Gerard Jones, about whom we have written lo these many times -- most recently on 6 June -- continues with his marketing campaign for his book of memoirs, Ginny Good. And so he should because it's a very fine piece of work.
Thanks to Gerard's ceaseless efforts, Ginny Good is beginning to get the recognition it deserves. Here are the links to some recent honours:
Ginny Good was placed first in the autobiography/memoir class in the 2005 IPPY awards. The Ippies -- full title Independent Publishers Book Awards -- were launched in 1996 and are designed to recognise excellence as published by the smaller firms. Entries for the Ippies this year came from more than 1,500 publishers from all over the world: from all 50 U.S. states, nine Canadian provinces, and 18 foreign countries.
Next, Linda L. Richards, editor of January magazine, listed Ginny Good as her choice for the best non-fiction book of 2004. Linda had earlier written an excellent review of the book.
Should you wish to buy the book, which is well worth the money, you can find more details of where and how to buy it on Gerard's own web site. As a short cut, let me tell you that the book is available through Amazon both in the UK and the USA. Doubtless any other decent bookseller can get it for you too.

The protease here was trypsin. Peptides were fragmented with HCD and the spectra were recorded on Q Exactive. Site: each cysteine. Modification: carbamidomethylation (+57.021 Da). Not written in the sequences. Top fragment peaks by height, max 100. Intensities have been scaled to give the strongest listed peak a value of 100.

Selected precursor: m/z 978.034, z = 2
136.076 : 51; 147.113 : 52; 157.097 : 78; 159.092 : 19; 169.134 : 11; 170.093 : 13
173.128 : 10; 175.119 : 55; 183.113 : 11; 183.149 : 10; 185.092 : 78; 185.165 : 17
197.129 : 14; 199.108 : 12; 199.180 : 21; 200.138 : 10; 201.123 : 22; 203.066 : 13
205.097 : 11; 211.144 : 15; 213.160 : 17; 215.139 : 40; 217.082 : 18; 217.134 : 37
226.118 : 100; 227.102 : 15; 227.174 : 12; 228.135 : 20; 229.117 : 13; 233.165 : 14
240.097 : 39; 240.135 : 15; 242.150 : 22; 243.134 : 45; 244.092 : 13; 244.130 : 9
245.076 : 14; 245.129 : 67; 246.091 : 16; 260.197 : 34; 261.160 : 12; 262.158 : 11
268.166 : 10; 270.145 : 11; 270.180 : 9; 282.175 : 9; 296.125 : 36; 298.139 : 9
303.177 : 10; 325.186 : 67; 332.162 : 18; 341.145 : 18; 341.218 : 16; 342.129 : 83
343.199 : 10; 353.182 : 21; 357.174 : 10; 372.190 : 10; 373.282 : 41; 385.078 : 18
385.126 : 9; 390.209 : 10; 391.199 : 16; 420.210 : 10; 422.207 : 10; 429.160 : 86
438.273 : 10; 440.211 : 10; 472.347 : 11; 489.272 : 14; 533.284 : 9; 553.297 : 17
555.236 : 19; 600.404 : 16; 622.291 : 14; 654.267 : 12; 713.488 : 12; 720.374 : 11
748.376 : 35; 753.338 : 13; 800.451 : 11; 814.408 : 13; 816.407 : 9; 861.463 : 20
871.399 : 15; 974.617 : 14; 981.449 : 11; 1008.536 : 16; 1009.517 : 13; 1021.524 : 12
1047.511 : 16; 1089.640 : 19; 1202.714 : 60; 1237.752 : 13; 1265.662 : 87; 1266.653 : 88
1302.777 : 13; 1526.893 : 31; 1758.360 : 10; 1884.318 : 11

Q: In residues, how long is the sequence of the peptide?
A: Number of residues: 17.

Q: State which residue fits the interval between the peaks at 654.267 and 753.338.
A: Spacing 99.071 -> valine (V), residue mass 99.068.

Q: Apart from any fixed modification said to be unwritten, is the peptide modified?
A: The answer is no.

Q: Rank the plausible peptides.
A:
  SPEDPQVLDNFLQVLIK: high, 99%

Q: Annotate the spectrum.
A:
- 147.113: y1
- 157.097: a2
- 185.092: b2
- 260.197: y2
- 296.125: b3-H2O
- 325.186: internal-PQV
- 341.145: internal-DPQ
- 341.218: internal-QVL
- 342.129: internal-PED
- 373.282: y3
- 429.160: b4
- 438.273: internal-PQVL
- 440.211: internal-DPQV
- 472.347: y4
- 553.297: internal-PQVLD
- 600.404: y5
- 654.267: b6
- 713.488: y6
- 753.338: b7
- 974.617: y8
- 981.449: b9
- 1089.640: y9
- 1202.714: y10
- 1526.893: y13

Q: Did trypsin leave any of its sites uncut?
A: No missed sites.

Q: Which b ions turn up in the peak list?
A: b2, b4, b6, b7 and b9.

Meanwhile, the indefatigable author is proceeding to produce his own audio version of his memoir. Details are once again supplied on Gerard's own web site, but if you can't wait to hear the great man's voice here is a quick link to a sample: http://everyonewhosanyone.com/audio/gg6.mp3.
Only one caveat: unless you have broadband, some of the audio files may prove to be too much for your machine. Mine complained a bit, but it was really very interesting to hear the author read his own stuff. With a little help, of course from Yma Sumac. Remember her? If you do, you're even older than me and Gerard.
Opinions will differ, but my own view is that Gerard's book will have a long life. Historians will be rambling on about the hippie movement and the summer of love and flower power, and all that stuff, for decades to come. And the smarter of them will very soon catch on to the fact that Gerard was there. And he put it all on paper.
In due course (and remember you read it here first) Gerard's book will become a set text on college courses. Thus disproving, just for once, my frequently repeated assertion that the people who teach those courses can't tell Stork from butter; or shit from shinola; or whatever they say in your part of the world.